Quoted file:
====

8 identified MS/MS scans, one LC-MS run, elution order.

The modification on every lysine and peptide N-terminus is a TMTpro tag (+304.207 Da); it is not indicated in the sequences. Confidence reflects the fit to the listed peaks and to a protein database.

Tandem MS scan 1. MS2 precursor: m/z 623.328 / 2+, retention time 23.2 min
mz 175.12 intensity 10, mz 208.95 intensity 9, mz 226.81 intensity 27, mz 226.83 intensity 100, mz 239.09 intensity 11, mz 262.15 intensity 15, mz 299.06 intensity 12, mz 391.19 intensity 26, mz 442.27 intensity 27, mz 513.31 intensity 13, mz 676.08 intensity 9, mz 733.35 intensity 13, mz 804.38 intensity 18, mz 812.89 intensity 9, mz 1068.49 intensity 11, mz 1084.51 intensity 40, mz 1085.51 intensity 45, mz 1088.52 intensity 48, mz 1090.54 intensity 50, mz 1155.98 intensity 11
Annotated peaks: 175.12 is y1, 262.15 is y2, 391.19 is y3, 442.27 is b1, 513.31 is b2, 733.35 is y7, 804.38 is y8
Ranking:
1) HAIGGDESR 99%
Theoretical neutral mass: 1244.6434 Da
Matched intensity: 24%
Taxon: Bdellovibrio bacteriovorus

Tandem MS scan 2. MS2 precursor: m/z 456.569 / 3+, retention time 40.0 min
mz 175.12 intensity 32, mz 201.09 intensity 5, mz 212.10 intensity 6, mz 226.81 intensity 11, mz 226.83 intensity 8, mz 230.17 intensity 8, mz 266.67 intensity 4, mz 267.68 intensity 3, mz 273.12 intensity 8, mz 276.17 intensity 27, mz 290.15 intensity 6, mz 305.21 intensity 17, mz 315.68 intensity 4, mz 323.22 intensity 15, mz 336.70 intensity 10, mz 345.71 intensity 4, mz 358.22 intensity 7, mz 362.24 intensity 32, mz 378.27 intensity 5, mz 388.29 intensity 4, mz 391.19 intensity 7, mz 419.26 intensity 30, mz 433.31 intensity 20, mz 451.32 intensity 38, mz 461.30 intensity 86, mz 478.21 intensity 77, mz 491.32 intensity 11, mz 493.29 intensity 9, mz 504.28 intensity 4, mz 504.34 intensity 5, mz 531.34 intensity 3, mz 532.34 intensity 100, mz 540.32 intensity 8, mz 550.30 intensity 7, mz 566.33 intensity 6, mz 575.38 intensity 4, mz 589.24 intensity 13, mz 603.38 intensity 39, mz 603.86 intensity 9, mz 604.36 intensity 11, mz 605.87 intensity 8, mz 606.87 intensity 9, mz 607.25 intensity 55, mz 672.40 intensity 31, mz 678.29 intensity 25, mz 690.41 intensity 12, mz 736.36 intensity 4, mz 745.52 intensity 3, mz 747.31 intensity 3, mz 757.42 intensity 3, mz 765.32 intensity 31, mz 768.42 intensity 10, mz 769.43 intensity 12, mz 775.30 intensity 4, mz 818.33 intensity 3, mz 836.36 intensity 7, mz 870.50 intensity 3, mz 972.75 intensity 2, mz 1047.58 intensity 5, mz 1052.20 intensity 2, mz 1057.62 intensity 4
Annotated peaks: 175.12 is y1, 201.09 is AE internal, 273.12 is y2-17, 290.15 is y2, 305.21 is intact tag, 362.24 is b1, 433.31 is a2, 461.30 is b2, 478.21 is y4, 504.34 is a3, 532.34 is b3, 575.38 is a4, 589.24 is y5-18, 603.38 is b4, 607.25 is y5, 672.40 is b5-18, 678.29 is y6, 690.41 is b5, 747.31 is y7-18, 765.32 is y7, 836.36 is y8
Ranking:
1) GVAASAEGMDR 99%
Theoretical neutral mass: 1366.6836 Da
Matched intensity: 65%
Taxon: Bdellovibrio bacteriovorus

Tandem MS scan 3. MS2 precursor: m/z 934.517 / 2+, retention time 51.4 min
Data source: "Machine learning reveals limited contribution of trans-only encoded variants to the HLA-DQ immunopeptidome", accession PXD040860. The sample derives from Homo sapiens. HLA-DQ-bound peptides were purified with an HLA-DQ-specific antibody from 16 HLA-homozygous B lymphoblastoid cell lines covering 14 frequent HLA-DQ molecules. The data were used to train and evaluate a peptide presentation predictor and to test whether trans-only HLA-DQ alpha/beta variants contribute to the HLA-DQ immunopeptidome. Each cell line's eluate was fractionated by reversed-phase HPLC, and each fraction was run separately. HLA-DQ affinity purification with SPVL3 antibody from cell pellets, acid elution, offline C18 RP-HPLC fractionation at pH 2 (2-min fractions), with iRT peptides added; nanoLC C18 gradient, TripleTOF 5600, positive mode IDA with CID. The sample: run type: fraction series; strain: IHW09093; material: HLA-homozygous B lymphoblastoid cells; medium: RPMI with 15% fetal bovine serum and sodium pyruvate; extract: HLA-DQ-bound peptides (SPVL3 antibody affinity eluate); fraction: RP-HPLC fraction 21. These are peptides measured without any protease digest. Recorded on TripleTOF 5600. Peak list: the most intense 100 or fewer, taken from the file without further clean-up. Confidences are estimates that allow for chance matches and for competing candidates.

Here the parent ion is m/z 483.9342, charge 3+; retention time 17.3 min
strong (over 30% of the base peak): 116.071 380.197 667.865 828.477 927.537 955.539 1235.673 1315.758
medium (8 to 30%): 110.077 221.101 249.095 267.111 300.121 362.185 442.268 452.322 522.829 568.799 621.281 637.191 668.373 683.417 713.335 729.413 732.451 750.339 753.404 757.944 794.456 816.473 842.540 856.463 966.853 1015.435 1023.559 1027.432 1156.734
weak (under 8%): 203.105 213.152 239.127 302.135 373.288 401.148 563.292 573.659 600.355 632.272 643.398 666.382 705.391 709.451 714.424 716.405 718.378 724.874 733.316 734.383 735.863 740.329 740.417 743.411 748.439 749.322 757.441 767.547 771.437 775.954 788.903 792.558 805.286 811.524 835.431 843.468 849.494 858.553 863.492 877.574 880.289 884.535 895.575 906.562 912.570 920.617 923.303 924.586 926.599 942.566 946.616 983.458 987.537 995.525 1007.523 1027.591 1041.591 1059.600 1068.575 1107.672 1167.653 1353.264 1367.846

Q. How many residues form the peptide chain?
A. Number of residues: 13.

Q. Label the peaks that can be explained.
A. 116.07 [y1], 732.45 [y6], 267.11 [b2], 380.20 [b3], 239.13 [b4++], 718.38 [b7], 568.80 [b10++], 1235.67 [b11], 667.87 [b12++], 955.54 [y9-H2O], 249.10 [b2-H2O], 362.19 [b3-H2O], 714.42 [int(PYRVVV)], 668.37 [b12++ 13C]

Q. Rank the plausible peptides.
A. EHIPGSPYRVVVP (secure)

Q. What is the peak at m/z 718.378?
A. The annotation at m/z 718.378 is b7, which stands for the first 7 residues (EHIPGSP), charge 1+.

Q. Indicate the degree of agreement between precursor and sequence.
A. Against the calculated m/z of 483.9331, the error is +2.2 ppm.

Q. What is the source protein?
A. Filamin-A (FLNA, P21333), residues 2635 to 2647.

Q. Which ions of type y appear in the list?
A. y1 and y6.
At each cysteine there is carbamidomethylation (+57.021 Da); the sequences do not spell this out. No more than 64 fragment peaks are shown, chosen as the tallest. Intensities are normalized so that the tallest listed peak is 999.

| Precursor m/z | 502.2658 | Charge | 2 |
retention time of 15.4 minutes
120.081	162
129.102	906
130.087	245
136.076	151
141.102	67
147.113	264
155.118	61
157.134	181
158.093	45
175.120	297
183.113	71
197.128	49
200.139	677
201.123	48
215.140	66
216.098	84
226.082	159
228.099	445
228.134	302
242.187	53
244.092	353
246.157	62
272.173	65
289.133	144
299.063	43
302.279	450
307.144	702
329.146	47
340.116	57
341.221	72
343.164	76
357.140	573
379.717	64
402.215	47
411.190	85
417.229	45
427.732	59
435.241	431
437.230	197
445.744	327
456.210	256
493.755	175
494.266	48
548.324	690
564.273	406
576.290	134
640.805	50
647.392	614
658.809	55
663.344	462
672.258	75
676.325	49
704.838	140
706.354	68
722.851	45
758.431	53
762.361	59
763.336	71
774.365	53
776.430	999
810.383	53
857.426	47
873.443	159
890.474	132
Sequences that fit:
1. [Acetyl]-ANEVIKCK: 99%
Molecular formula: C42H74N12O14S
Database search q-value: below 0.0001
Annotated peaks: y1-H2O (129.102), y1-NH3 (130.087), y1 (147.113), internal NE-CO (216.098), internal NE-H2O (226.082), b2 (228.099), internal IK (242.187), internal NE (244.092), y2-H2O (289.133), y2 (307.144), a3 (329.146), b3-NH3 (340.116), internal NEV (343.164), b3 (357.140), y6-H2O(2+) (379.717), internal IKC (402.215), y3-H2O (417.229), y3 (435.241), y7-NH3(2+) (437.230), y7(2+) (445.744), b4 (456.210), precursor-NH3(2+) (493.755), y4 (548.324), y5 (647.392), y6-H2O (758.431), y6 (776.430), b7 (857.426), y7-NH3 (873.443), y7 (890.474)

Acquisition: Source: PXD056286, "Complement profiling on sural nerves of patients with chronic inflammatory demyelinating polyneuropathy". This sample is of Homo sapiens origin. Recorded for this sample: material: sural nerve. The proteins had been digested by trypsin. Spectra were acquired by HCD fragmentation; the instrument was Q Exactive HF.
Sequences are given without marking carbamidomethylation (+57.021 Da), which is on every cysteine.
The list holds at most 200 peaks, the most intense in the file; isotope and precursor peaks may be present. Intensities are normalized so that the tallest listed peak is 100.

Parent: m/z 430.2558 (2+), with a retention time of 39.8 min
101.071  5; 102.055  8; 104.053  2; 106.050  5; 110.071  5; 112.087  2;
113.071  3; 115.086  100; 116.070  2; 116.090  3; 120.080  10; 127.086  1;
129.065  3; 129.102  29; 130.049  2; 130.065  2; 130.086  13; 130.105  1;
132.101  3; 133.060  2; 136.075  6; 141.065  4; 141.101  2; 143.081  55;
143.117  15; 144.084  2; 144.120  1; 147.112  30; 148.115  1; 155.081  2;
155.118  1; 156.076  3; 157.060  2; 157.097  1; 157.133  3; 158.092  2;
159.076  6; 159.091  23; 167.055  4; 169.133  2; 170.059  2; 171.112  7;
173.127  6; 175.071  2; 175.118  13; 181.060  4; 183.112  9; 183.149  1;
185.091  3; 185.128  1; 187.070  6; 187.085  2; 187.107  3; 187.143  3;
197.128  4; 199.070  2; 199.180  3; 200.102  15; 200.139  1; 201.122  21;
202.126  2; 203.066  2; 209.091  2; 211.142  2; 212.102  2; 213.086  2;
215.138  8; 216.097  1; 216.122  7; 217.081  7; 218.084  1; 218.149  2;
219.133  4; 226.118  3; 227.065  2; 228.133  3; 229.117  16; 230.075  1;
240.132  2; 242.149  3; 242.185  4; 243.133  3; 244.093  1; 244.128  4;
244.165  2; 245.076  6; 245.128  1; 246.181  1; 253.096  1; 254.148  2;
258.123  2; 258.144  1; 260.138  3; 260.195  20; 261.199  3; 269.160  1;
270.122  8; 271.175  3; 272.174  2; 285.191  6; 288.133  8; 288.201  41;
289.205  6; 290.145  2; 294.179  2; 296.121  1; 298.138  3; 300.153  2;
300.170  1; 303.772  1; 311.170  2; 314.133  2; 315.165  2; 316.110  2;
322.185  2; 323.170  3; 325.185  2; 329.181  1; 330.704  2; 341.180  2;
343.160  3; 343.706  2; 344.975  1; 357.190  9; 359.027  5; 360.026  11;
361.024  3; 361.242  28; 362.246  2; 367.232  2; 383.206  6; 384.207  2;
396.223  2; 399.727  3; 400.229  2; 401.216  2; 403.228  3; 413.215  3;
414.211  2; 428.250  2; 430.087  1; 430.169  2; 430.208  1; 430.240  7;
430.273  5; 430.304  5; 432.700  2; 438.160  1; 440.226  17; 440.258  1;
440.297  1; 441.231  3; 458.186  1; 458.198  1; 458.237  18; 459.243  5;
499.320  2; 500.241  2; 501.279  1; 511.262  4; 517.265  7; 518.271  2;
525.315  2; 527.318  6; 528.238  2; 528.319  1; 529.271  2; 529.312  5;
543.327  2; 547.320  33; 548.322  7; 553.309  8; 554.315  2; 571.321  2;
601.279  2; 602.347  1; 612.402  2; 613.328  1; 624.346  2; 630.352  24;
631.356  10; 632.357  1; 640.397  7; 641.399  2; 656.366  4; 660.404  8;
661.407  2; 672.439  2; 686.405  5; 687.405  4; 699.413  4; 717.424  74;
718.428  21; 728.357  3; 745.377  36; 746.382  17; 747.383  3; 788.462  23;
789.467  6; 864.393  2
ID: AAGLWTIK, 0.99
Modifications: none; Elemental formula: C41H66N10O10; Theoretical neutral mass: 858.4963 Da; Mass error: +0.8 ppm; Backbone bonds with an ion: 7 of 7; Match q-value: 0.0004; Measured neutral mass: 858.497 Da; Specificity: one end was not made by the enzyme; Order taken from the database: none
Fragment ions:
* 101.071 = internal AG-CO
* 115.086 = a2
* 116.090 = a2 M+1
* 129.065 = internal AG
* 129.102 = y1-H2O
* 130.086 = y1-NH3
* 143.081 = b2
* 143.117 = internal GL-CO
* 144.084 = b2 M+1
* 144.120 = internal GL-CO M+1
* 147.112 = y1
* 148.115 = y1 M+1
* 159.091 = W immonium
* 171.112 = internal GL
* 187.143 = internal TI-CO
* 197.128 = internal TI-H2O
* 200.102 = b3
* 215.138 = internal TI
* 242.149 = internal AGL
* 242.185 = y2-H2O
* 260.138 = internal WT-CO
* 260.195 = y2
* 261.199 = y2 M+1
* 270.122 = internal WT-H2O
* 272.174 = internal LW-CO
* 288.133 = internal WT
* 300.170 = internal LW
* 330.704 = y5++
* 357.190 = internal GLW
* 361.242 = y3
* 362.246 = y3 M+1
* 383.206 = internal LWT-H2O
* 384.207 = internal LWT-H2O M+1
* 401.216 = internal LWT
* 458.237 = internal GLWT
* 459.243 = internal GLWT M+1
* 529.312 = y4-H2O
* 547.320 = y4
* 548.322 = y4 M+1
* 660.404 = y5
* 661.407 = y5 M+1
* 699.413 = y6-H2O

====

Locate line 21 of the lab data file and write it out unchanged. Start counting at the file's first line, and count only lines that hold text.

Here the parent ion is m/z 483.9342, charge 3+; retention time 17.3 min